Ports are pushing their container cranes harder for longer, which can lead to crane cracks and other fatigue-related issues
By Richard Phillips, mechanical engineer, Casper, Phillips & Associates (CPA)
Lately, it seems ports are delaying crane purchases and want to use their existing cranes past their design life. As well, cranes have been pushed harder than ever as they move record amounts of container traffic.
These two factors have led to an increase in maintenance issues related to fatigue on older container cranes.
Although steel can have an infinite design life in low stress environments, designing cranes to have infinite life would increase the cost to the point where it is not competitive.
Container cranes 20 years ago did not service ships as large as they do today, so it was unheard of to have a crane with an outreach of more than 61 metres. Back then, the largest cranes could pick up a single 40 ft. or twin 20 ft. containers, whereas today the largest cranes can lift tandem 40 ft. containers or four 20 ft. containers.
Many people think of fatigue as “wearing out” of the steel but this is not quite right. Fatigue failure occurs in components subject to a high number of fluctuating stresses. Under these conditions, it is possible for failure to occur at a stress level significantly less than the tensile or yield strength for a static load. If the fluctuating stress is low enough and in an ideal environment, steel has infinite fatigue life.
Cracks can initiate from many sources, such as high cycle fatigue, poor manufacturing, corrosion, or overload events such as snag, earthquake, or storm winds. The initial flaws may be microscopic or macroscopic. Growth rate increases with crack size so a flaw that has grown from microscopic to a detectable size is well along toward reaching critical size. However, if the steel lacks reasonable notch toughness, the critical crack length will be significantly smaller than steel with excellent notch toughness.
It’s unlikely that someone without training would be able to detect the first signs of cracking or fatigue. It is also unlikely an operator would notice a change in the performance of the crane, even if they are very familiar with it.
Fatigue and corrosion failure of container cranes have been rare, but there has been at least one incidence of total collapse and several close calls where imminent failure was avoided because cracks were discovered just in time. Numerous fatigue failures of individual members and connections have occurred but usually loads shift to an alternate load path, avoiding total collapse. Therefore, alternate load paths are an important fatigue design consideration.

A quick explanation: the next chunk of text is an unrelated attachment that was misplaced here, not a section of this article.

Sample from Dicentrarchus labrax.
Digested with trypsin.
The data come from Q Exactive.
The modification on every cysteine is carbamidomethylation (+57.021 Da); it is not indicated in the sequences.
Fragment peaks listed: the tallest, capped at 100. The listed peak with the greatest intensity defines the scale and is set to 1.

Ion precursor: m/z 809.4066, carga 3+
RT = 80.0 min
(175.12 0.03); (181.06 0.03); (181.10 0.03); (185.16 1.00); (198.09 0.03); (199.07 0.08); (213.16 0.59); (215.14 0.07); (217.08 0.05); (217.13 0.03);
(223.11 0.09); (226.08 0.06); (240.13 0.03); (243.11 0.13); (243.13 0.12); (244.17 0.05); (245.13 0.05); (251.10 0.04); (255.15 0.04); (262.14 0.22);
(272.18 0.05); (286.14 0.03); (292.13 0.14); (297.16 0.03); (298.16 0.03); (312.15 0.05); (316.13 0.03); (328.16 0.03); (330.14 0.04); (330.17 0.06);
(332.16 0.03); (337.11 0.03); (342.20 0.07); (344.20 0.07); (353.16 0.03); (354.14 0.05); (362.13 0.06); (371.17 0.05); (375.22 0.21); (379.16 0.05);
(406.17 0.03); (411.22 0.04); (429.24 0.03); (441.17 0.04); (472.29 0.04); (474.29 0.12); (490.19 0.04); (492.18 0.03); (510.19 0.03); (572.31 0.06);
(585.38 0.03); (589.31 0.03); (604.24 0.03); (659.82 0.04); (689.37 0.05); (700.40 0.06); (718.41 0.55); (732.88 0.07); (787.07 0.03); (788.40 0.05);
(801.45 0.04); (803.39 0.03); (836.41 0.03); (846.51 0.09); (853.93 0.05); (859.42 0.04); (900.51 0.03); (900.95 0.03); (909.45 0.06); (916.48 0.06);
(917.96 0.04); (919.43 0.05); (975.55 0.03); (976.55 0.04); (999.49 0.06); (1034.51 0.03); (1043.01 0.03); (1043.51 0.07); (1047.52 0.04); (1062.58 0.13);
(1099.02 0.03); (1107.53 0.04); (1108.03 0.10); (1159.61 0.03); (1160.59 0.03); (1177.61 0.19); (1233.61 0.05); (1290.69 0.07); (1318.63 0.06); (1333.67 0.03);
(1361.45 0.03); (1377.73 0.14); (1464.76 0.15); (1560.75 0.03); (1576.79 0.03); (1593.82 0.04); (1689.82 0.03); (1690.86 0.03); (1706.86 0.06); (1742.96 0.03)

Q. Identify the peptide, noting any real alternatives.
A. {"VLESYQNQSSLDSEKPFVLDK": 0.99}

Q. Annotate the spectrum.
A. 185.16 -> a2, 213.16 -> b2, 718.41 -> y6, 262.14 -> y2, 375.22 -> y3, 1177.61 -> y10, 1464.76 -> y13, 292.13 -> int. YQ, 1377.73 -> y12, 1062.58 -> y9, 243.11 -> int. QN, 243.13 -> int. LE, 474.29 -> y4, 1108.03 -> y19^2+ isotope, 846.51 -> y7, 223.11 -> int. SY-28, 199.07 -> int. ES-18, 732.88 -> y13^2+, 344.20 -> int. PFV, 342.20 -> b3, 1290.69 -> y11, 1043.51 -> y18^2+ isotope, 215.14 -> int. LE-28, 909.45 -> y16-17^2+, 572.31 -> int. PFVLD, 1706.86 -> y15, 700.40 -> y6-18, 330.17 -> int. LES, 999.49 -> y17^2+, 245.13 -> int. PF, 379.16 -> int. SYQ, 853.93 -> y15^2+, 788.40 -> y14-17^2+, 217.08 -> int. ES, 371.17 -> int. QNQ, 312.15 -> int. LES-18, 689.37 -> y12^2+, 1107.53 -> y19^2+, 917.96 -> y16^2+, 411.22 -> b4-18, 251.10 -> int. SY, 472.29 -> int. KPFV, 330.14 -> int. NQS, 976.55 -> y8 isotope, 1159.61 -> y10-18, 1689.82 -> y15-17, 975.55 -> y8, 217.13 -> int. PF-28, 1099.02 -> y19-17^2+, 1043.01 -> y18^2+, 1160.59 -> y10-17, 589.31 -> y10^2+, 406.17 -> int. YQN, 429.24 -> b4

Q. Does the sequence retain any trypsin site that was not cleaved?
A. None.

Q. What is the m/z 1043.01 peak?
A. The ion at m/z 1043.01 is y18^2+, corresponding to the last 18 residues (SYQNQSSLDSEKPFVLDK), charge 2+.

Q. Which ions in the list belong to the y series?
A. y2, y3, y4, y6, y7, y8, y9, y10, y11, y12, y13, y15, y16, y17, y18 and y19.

Just how critical is the problem when cracks appear? The answer depends on how much damage the area can safely withstand and the consequences of its failure. Damage due to a crack is directly related to how fast the crack can grow. The study of crack propagation is known as fracture mechanics, which combines analytical methods with experimental research to quantify a crack’s growth potential.
The consequences of a member or joint’s failure also plays a part in determining the criticality of a crack. A member or joint that has no alternate load paths and whose failure would cause a crane to collapse is called fracture critical.
Within fracture mechanics, one methodology to manage cracks and other defects is using damage tolerance. Pioneered by the aerospace industry, the idea behind damage tolerance is the engineer assumes there is a crack of the smallest size with a given inspection method. From there, the engineer can calculate the crack growth rate that will occur during normal use. This analysis is then used to set the appropriate inspection intervals based on the criticality of the member or joint. By calculating the crack damage tolerance of a crane and implementing the resulting inspection program, chances are much better that repair work can be identified and scheduled to minimize operational down time.
Container crane design
Design specifications for container cranes have been developed by consulting engineers, port authorities, and shipping companies. The specifications usually require the design of various elements comply with domestic and international design codes.
A consultant is often hired to validate if the crane structure and its components meet the specification requirements. The consultant must have engineering expertise and knowledge of local and foreign codes. Ensuring a crane design meets the design specifications reduces the risk of structural failures by ensuring appropriate materials and loads are used.